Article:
I noticed that most of the GPIC example vi's have many of the outputs defined in terms of per unit. How and where is this unit defined?
Regarding per unit scaling, I've asked a colleague, Lakshmi, at Oak Ridge National Labs to recommend some papers for you that have a clear explaination with additional background information. Please see the links below:
I hope this helps. Thank you very much Lakshmi!
Thanks for the links to those papers, it looks like there's a lot of good information there.
It still doesn't quite answer my original question, although now I think I can rephrase it better.
When dealing with per unit scaling, there's always a base unit needed to define the scale. What is the default base unit for the examples and where is it defined?
The base unit for output voltage and current are typically set at the rated continous power rating of the converter.
For example, if the rated output phase current is 223 Amps, then then 223 Amps has a per unit current value of 1.
For DC link, it's typically set at the nominal DC link voltage. For example, if the nominal DC Link voltage is 850 Volts, then 850 Volts has a per unit value of 1.
One advantage of this approach is that over-voltage and over-current trip limits often do not need to change when the control code is run on converters of different power levels. Only the scaling to per unit in the analog input loop changes based on the rated power . Even the control loop tuning doesn't change very much.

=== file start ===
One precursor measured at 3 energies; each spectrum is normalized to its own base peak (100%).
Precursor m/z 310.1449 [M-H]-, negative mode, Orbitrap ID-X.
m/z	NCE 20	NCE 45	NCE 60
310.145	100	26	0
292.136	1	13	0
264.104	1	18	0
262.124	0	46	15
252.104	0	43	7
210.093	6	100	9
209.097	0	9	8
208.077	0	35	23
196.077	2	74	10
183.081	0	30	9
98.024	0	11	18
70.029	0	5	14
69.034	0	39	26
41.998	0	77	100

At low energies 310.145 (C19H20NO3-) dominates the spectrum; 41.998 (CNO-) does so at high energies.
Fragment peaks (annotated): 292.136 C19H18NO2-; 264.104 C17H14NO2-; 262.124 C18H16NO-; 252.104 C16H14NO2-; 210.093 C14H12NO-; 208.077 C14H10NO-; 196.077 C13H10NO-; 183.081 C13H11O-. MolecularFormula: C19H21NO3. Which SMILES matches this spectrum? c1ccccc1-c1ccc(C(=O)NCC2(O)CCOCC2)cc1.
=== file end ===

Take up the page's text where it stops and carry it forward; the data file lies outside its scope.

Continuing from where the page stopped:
I think I understand how per unit works pretty well now, but my original question still hasn't really been answered.
I've opened NI GPIC Grid Active Front End.lvproj. Say that I want to change the voltage and current ratings to match the physical system that I have. Where are these ratings defined in the project?
I'm attempting to run [RT] NI GPIC Grid Active Front End.vi and [FPGA] Grid Tied AFE Control with FRF Stability Analysis.vi.
The analog input scaling gains and offsets are set in the analog input loop of the FPGA application via front panel control registers. The scaling formulas are listed there as well. The actual value you need depends on the type of voltage and current sensors you use. Be sure to select the appropriate protection trip limits, which are defined in your per unit scaling.